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Making a Plant Collection

Botany intern arranging specimens

Getting Started Mounting the Specimens Keeping Specimens Tips for Art Projects

Before You Start . . .

First you need to consider what your purpose is in collecting plants, and what kinds of plants will serve that purpose. Many educational and craft uses of plant collections can be satisfied by cultivated plants and garden weeds. Before collecting plants in the wild, you should understand the legal issues of the ownership of the land and its resources, and the ethical issues of possible damage to wild plant populations and to endangered species. The California Native Plant Society's policy on collecting plants for educational purposes is well worth reviewing.

More and more the conservation ethic is to collect in the wild only when it serves a long-term research purpose, such as documenting what occurs in an area that is proposed for development, or discovering what grows in an area that has not been much explored. But these collections must be placed in permanent storage in order to serve their documentary purpose, and once in a scientific collection they can continue to contribute to science in many other ways.

Plants being arranged for pressing

Getting Started

WHERE TO COLLECT

It is legal to collect plants only with the permission of the owner of the property on which they are found. Government agencies that manage land generally grant permits only to researchers working for an approved institution, such as a university. Private landowners are often willing to allow judicious collecting if asked. Do not collect illegally.

WHAT TO COLLECT

If the plant is small, take the whole thing, roots and all, or even several of them. If large, get a branch about 10 inches long, with leaves, flowers, and fruits, if possible. A "sterile" specimen (one with leaves only) may be impossible to identify. Even an old empty seed capsule can be helpful if that's all you can find.

 

Field Book

INFORMATION NEEDED

The date the plant was collected and the location as exactly as possible. Record anything that the specimen won't show, for example, the size of the plant, flower color, whether the plant is woody or not, etc. Note what kind of a place the plant was found, e.g., in gravel at stream edge, in shade under live oaks, in sidewalk crack outside Walmart. If you bring your plant to the museum for identification, we might want to keep it for the herbarium. If so, we will need all the information you can give for the label. If you will be preparing your own labels for us, they must be printed on acid-free bond paper.

HOW TO PRESS A PLANT

Place the specimen in a folded newspaper sheet. Write the date and collection locality on the newspaper. Arrange the plant so that all parts show, for example, don't get the flowers between layers of leaves. Separate the specimens with corrugated cardboard for air circulation (and blotters or paper towels to absorb moisture, if you like). Place the stack between boards and strap them tightly or place a heavy weight on top. Put the stack where there is good air circulation--it is air, not heat, that dries plants. Don't cook them.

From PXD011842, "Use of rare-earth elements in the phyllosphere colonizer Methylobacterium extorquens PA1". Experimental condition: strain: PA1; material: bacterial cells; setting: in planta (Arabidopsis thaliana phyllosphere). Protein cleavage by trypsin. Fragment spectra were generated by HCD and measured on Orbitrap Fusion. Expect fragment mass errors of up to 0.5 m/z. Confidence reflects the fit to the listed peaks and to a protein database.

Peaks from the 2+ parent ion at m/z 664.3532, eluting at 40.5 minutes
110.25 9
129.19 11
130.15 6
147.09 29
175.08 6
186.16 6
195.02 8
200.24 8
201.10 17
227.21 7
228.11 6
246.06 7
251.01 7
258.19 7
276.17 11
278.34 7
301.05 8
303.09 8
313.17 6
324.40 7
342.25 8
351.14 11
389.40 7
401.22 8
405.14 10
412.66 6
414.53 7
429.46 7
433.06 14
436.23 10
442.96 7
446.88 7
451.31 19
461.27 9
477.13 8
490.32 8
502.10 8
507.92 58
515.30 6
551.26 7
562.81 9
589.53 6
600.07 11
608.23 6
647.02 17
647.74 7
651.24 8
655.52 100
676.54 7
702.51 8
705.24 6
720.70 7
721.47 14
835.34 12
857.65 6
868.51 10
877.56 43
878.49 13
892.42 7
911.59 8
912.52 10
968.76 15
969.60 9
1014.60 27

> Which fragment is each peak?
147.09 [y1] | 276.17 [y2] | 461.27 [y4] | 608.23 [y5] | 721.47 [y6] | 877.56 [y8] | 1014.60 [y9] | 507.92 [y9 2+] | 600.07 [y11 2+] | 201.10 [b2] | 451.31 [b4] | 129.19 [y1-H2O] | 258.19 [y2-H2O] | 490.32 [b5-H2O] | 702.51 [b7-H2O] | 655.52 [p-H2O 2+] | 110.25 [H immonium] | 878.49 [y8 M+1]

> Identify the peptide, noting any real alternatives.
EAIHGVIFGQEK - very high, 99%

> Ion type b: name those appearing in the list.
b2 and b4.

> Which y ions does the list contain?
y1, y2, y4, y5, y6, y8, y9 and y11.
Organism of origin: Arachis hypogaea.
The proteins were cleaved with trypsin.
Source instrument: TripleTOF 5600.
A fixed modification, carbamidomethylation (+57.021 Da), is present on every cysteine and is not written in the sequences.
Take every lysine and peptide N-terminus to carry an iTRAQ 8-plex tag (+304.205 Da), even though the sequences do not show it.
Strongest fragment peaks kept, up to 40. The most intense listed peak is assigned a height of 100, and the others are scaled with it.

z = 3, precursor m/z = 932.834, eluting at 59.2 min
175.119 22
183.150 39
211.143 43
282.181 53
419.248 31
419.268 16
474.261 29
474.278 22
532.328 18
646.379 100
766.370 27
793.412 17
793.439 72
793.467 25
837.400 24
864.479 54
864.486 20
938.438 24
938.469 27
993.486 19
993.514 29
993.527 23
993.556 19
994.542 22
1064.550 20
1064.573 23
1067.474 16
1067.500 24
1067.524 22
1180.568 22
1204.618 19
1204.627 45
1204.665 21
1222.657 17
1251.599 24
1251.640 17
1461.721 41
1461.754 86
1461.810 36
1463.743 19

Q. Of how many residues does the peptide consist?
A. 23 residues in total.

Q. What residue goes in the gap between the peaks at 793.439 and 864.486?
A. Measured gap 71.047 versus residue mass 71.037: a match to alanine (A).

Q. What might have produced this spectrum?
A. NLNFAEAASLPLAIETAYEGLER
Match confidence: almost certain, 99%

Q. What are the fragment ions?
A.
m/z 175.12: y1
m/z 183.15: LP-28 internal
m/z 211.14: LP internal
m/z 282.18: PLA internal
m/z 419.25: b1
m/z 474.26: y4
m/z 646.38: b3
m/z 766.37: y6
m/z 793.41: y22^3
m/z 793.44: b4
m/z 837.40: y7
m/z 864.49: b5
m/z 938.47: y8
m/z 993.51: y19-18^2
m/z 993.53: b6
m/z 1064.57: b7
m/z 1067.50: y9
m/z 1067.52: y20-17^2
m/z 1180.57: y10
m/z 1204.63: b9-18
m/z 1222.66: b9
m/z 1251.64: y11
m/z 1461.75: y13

Examine the plants daily and change blotters as needed. Remove plants from the stack when they are dry (stiff and no longer cool to the touch). You can kill insects in dried plant specimens by freezing them for three or four days, and keep them pest-free in a tightly-sealed plastic bag.

Plant specimen being placed on herbarium paper

Mounting the Specimen

For over four hundred years people have preserved plants for study by pressing and drying them. A collection of such dried specimens is called an herbarium. Plants that have been thoroughly dried and well mounted, and are protected from moisture and insects, will remain intact essentially forever. Linnaeus's collections, made in the 18th century, are still used (very carefully) by researchers today.

A specimen consists of a dried plant, or piece of a plant, or several small plants of the same kind. It comes sandwiched in a folded sheet of newspaper (the same one in which it was pressed and dried). In order to display its parts for study and to prevent damage in handling, it should be mounted.

PAPER FOR MOUNTING

Herbaria in the United States, and most other countries, use a standard size paper (11.5 by 16.5 inches) for mounting plants. We use University of California type, a medium-weight acid-free buffered paper.

GLUE

We use a neutral-pH formulation of PVA (polyvinyl acetate: a white glue like Elmer's) for mounting specimens. We dilute it with water for general mounting and use it full strength for specimens that need to be more firmly glued, such as a woody branch that only touches the sheet in a few spots.

Herbarium sheet of Opuntia lagunae